OLYMPIA — A state ethics board has tossed out complaints against several former and current Department of Commerce officials accused of improperly steering a multimillion-dollar grant to a clean-energy project in Snohomish County.
The state Executive Ethics Board dismissed the complaints Jan. 15, determining they were “obviously unfounded or frivolous.”
The complaints were anonymously filed in mid-July. They alleged that state officials had used their public positions to help the Snohomish County Public Utility District get a $7.3 million clean energy grant from the state. The PUD spent the grant money on a no-bid contract with 1Energy Systems. The Seattle-based company employs two former Commerce officials and was started by Dave Kaplan, a former contractor for the department. All three were named in the complaints.
In a statement issued after the ethics board’s ruling earlier this month, 1Energy said “all of this has been more about anti-clean energy politics than any legitimate concern about wrongdoing. We are excited to return our complete focus to the cutting edge work that Washington State is enabling through its Clean Energy Fund program.”
The allegations came out of the PUD’s own ethics investigation last year into its no-bid contracts with 1Energy Systems. After leaving the Commerce Department, Kaplan worked at the PUD before resigning to run 1Energy. 1Energy is the project manager for energy-storage prototypes and is providing software to control enormous batteries connected to the PUD’s electric grid.
An independent investigator found that PUD officials and Kaplan broke the district’s ethics policy by failing to take adequate steps to avoid the appearance of favoritism.
The state ethics board determined that it did not have jurisdiction to consider the complaint filed against Kaplan because he was a contractor and not a state employee.
“We make an initial determination of jurisdiction. If we don’t have jurisdiction, we don’t dig any further,” the board’s Executive Director Kate Reynolds said.
It did investigate seven other complaints, including those about three former officials working for private companies working on projects funded in part by the state Clean Energy Fund. Two — former state Commerce Director Rogers Weed and former Deputy Director Daniel Malarkey — work at 1Energy.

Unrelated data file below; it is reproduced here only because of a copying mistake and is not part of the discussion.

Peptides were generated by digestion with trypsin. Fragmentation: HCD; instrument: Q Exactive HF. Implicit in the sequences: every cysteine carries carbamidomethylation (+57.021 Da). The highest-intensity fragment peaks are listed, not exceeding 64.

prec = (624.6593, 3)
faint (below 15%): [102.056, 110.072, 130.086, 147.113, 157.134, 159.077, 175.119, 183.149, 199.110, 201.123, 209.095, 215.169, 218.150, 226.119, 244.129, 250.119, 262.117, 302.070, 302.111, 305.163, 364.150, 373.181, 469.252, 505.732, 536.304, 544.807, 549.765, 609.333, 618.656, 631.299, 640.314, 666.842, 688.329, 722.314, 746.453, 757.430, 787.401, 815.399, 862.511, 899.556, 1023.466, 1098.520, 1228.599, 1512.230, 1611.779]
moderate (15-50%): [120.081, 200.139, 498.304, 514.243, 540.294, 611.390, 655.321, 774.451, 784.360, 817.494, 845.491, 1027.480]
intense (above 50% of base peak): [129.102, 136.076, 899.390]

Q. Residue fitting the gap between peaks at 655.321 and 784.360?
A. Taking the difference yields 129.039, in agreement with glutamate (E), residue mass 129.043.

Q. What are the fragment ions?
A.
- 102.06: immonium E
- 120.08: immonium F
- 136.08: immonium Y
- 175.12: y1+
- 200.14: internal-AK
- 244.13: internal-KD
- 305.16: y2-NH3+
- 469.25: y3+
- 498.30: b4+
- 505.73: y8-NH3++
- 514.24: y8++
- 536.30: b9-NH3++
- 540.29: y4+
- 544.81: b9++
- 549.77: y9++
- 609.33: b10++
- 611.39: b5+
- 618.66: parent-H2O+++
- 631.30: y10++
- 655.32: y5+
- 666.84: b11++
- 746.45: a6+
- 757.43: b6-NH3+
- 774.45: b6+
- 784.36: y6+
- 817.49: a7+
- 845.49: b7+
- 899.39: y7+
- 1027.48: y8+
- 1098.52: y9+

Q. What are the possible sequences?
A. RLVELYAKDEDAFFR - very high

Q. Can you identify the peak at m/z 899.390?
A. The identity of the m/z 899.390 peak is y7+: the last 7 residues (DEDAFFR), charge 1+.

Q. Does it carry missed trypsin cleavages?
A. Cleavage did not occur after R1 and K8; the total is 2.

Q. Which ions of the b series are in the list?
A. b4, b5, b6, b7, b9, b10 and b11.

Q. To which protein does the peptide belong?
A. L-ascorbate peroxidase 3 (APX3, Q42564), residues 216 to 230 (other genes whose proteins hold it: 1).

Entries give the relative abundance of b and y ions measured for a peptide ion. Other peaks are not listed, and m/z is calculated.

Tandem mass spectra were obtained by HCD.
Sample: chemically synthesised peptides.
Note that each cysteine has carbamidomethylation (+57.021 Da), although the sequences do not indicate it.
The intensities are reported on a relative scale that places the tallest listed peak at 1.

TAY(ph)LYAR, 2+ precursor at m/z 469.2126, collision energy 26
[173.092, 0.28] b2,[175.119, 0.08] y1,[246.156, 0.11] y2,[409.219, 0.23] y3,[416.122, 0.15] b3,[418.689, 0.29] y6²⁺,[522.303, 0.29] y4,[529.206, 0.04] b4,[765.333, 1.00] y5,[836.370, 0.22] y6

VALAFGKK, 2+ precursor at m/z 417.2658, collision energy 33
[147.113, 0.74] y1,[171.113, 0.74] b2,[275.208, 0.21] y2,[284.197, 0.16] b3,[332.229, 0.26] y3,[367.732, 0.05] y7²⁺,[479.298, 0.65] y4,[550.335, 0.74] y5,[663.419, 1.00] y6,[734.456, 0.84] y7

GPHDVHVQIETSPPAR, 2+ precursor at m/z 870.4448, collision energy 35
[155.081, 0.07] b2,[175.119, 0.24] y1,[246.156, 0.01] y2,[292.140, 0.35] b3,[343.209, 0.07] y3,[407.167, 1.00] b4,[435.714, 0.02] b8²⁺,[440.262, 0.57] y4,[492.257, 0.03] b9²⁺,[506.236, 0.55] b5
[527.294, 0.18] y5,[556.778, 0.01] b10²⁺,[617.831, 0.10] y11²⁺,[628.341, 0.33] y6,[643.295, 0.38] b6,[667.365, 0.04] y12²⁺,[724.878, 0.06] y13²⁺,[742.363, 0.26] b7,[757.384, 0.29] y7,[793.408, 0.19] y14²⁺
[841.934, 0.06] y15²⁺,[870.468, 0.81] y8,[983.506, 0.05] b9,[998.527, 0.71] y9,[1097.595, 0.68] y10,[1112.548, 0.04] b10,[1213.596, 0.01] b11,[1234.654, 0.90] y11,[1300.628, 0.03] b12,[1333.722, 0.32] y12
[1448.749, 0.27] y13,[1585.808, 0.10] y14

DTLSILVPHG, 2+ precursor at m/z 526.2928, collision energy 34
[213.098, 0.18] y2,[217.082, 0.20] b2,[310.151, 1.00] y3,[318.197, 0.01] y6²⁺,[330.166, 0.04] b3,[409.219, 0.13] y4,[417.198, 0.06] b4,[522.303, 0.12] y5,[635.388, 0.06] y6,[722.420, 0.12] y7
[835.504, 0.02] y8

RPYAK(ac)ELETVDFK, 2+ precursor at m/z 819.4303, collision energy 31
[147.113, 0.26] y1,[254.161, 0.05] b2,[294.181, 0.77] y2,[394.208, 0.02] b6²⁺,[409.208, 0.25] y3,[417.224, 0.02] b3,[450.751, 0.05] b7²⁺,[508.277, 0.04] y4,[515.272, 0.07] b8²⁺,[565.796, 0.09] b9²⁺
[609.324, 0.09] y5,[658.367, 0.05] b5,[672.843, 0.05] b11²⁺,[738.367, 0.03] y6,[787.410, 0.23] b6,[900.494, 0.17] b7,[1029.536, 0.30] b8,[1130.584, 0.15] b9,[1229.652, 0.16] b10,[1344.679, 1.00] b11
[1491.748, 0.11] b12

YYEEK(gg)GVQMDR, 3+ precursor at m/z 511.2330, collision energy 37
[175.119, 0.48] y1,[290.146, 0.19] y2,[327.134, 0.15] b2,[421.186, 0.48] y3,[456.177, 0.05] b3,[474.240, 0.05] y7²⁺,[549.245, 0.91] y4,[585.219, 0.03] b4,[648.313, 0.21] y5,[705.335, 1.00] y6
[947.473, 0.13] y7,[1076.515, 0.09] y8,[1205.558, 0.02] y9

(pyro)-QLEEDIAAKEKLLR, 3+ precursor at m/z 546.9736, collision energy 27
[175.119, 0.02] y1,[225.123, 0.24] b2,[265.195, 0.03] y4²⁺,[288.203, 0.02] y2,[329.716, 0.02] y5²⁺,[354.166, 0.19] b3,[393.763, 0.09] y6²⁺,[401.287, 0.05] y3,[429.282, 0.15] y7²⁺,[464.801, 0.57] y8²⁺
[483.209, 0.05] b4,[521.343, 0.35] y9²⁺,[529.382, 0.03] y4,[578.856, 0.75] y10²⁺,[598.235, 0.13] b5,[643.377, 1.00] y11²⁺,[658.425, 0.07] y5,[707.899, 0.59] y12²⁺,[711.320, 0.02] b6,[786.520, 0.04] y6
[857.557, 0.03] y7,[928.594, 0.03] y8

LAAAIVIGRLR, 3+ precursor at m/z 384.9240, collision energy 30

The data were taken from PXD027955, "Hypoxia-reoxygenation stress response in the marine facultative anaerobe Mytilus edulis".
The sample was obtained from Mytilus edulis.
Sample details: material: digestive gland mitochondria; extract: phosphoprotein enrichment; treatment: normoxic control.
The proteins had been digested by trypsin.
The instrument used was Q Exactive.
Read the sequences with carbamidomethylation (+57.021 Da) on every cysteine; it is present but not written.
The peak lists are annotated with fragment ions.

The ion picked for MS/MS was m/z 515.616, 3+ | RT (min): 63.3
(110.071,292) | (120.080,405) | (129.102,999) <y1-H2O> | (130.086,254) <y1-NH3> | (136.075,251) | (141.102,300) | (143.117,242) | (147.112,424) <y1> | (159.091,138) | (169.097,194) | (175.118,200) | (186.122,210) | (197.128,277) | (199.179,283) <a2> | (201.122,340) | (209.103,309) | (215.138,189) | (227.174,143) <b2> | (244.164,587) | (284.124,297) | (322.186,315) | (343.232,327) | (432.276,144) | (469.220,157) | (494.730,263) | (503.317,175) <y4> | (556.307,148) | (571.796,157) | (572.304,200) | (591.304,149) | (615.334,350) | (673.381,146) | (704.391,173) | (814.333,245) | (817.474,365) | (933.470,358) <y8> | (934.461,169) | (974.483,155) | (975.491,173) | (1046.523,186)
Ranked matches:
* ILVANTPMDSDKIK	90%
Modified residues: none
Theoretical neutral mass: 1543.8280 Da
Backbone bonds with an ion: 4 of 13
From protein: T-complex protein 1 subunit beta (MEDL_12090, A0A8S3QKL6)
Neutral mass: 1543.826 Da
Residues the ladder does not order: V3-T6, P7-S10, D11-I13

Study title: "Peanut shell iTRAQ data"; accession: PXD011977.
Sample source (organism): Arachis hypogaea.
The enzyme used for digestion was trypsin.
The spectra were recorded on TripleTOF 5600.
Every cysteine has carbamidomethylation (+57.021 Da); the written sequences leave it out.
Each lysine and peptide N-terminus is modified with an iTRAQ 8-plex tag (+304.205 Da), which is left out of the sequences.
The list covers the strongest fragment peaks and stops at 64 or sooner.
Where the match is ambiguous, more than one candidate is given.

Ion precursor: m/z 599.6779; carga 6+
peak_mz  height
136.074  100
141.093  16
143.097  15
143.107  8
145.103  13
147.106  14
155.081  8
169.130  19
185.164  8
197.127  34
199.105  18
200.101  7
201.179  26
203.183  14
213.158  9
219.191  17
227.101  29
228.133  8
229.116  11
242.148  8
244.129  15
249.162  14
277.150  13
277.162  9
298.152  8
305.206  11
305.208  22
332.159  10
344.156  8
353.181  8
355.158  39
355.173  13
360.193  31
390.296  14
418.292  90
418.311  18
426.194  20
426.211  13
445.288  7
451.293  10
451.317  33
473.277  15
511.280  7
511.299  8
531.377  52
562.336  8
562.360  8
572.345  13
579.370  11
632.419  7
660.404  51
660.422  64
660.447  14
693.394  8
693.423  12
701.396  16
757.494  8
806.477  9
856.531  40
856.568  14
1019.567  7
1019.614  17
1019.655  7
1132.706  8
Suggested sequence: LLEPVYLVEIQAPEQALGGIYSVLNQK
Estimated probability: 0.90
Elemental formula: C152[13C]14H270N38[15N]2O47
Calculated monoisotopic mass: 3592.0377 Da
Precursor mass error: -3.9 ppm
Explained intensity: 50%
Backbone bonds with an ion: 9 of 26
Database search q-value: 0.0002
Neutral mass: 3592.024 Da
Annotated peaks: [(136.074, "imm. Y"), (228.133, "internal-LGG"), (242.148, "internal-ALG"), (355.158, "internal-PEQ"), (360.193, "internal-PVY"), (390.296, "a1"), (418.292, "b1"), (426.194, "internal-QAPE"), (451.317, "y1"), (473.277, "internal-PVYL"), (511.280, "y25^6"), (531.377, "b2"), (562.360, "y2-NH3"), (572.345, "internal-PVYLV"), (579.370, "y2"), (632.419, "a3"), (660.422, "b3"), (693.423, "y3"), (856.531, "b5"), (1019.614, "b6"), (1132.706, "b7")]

Weed joined the company’s board of advisors in July 2013, five months after leaving Commerce. In April 2014, he became an executive at the company. Malarkey left his state job and went to work for 1Energy in September 2013. In his new position, he helped put together the PUD’s grant application.
Another former state official, Michael Carr, helped launch the state’s Clean Energy Fund while working at the department. He is now an attorney with UniEnergy Technologies, a PUD subcontractor through 1Energy Systems.
Weed and Malarkey responded to the complaints for the ethics board investigation, which also reviewed two years of their emails from when they worked for the state.
In a report submitted to the board, Reynolds said that Malarkey helped draft a “policy memo” on how the Clean Energy Fund could be structured.
“Other than the memo, there is no indication that Mr. Malarkey was involved with legislation” that created the fund, she concluded. “Further, there was no evidence provided that Mr. Malarkey was involved with developing the application process, the evaluation of applicants, or the selection of the recipients” of the funds.
Weed left state service before the Legislature created the fund, according to the investigation.
And, Reynolds wrote, he “did not have a role in the evaluation or selection of the recipients of the funds.”
Carr was not involved in the awarding of grants to the PUD and two other utilities. He did participate in negotiations between Commerce and the three utilities on the contracts accompanying the grants, according to the investigation.
Reynolds concluded that while Carr in his work at UniEnergy Technologies does “on occasion” discuss matters related to the Clean Energy Fund with lawmakers, “it appears he has not had any involvement” with any grants handed out during his time with the state, she concluded.
The board also dismissed complaints against current Commerce Director Brian Bonlender and Assistant Director Tony Usibelli, and two former department officials — Melanie Anderson, a former contracts manager, and Rick Locke, former executive director of the Office of Economic Development and Competitiveness. It determined the four simply performed their jobs relating to the Clean Energy Fund.
While the complaints have been dismissed, the Legislature must further scrutinize a grant-making process which allowed millions of taxpayer dollars to flow to a company dominated by former public officials, a state lawmaker said Tuesday.
“There is still a great perception out in the public that you have executive branch people going from job to job, grant to grant and the money follows them,” said Sen. Doug Ericksen, R-Ferndale, who is chairman of the Senate Energy, Environment and Telecommunications Committee.
“I’m not trying to attack any individuals,” he said. “But I think there is a problem in this process and they took advantage of the way the system is set up and we need to examine if that system needs to be changed.”
In Everett, PUD officials are focused on the work at hand, the district’s General Manager and CEO Craig Collar said.
The district continues “to build on the success of the first phase of our energy storage program” — with 1Energy as lead contractor, he said.
The utility looks “forward to breaking ground on the next phase of the effort this year,” he said. “We remain committed to executing these important energy storage efforts as efficiently and effectively as possible.”